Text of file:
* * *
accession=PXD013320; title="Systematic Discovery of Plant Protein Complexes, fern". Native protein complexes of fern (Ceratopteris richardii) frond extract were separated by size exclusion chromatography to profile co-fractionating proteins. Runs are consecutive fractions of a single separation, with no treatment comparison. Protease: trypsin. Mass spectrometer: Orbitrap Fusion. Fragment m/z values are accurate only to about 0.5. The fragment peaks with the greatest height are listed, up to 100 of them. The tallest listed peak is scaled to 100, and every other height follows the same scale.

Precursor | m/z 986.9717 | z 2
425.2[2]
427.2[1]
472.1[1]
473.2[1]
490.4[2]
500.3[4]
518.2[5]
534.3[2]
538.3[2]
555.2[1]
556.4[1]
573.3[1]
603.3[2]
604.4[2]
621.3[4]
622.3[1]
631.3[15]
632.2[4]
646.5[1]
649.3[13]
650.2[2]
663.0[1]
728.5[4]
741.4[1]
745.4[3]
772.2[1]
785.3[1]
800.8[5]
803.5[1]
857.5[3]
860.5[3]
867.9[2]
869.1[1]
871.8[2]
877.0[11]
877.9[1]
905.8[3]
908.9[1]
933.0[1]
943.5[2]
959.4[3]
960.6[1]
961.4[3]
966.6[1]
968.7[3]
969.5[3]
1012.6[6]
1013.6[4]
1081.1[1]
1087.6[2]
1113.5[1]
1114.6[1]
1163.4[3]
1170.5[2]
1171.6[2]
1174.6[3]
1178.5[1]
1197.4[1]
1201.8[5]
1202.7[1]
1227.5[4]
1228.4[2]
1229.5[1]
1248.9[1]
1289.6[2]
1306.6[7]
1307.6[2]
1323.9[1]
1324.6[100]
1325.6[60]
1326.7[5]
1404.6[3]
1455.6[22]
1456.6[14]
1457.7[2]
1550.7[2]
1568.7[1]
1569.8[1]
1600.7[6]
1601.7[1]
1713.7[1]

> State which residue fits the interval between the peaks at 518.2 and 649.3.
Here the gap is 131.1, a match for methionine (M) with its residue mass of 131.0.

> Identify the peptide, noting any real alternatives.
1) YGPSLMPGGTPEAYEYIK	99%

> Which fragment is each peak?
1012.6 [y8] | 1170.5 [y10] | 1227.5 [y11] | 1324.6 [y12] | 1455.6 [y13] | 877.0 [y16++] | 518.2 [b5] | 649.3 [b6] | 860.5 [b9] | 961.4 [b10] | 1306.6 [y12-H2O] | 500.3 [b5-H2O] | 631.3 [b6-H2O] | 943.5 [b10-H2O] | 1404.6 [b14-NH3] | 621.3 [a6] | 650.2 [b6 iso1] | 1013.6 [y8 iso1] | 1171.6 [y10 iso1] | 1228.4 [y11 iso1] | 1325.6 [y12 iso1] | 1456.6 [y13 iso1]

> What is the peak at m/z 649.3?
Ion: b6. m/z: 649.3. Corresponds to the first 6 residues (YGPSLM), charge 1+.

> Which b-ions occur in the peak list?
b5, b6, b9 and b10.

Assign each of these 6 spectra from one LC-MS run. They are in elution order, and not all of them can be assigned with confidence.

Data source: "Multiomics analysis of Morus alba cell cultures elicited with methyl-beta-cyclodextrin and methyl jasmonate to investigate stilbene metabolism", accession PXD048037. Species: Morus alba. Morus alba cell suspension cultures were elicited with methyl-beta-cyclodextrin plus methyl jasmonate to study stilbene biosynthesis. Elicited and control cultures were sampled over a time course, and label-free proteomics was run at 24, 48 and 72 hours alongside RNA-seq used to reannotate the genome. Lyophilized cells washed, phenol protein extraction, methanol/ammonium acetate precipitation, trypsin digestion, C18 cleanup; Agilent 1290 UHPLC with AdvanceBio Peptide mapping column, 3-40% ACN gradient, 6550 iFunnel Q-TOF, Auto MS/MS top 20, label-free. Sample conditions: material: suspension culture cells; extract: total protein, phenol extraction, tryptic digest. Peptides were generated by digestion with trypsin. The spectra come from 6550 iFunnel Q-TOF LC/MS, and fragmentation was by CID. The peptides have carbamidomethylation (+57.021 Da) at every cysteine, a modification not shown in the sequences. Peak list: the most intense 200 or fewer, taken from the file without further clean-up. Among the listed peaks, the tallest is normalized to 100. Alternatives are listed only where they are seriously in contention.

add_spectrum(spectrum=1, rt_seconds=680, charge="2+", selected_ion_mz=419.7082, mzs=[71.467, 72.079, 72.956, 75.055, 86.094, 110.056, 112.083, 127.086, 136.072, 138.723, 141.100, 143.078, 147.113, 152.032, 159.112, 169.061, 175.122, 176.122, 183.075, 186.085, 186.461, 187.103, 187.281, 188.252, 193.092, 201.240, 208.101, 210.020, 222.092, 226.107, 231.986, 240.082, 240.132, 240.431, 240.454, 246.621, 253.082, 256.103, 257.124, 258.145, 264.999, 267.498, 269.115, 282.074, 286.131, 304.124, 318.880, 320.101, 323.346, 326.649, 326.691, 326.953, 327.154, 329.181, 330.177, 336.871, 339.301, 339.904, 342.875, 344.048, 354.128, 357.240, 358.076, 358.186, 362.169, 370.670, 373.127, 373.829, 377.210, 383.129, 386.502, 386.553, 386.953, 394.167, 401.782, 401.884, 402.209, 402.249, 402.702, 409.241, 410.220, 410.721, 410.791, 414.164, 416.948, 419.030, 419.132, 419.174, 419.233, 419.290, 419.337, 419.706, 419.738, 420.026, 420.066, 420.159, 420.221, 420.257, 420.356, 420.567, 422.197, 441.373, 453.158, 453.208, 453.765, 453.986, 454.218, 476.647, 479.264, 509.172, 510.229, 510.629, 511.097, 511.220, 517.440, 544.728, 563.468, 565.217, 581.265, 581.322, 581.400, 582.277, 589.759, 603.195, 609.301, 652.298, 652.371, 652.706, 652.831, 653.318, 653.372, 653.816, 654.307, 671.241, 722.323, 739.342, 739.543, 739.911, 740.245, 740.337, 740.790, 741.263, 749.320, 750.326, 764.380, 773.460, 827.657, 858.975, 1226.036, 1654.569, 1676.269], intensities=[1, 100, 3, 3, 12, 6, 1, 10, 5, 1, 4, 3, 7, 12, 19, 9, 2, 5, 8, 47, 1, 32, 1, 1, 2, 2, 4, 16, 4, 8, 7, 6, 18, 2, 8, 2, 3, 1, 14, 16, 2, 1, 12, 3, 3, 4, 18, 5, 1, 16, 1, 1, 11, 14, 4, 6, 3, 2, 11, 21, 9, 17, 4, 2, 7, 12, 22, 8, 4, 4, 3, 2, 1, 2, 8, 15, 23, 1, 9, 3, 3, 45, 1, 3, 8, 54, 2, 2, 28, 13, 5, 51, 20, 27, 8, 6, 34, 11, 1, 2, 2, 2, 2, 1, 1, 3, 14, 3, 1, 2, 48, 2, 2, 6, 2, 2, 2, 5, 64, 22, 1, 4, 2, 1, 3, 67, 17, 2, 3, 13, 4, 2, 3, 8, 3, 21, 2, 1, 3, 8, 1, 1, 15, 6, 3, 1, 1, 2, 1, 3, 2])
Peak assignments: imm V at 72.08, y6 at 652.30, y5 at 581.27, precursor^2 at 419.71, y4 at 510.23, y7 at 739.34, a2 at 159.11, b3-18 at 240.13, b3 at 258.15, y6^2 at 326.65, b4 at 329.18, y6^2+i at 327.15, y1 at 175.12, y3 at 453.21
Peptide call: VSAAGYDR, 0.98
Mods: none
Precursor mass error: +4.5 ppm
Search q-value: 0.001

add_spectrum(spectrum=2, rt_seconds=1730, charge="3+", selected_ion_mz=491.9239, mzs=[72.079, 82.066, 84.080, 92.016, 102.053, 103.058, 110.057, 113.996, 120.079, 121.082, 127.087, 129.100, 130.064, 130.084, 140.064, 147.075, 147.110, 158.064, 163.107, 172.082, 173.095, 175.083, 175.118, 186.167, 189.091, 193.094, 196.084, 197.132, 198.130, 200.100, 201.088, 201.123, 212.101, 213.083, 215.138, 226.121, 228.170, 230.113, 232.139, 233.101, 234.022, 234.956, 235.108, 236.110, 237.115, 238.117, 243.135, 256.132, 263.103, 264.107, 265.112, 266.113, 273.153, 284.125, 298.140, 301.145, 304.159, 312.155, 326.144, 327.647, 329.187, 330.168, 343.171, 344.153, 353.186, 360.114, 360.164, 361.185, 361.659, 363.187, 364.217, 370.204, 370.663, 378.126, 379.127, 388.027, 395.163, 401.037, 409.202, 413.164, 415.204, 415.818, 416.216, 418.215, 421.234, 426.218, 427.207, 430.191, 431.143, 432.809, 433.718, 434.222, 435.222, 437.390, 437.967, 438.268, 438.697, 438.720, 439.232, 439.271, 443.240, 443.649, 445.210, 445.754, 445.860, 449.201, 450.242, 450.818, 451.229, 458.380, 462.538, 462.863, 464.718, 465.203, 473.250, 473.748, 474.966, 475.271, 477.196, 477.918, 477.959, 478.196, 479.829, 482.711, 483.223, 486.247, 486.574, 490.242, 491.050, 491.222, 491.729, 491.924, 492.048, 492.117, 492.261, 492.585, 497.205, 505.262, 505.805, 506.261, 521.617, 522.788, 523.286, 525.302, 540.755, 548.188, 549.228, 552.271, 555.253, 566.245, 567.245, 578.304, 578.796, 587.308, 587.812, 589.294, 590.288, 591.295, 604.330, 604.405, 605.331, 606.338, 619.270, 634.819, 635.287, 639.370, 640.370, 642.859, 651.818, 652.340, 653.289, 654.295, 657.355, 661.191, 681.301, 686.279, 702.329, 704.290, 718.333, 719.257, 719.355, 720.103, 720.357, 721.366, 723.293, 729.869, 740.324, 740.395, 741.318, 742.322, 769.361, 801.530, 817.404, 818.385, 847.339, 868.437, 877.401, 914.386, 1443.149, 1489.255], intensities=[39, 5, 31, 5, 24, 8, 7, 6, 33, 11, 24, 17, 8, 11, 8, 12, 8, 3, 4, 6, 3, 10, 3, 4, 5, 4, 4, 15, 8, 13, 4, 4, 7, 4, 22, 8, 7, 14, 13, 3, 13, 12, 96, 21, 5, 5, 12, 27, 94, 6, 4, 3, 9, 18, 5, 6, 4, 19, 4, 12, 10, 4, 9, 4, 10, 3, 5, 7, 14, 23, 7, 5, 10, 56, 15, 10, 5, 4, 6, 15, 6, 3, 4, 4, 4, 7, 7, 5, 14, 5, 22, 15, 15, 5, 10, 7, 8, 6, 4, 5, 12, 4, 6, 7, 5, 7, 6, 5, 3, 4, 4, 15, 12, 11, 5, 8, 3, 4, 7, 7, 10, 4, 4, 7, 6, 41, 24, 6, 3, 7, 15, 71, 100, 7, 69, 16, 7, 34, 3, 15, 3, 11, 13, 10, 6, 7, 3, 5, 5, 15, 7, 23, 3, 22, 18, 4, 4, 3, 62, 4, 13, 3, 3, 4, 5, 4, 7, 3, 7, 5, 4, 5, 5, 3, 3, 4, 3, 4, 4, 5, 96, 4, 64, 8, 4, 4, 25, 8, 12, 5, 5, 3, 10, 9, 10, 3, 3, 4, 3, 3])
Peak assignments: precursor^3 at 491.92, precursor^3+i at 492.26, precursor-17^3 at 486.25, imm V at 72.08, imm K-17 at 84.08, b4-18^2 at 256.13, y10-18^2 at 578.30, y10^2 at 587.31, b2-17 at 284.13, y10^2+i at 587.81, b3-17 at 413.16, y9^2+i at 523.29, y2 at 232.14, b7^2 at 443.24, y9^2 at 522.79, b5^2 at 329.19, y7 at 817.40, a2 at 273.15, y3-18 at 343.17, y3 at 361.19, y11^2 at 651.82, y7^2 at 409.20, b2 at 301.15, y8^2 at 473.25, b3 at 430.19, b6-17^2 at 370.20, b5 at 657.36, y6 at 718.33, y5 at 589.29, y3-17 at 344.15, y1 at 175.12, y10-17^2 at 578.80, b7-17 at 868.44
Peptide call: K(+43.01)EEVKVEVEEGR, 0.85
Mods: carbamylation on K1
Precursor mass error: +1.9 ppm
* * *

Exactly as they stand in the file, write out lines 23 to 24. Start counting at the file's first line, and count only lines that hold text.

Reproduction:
650.2[2]
663.0[1]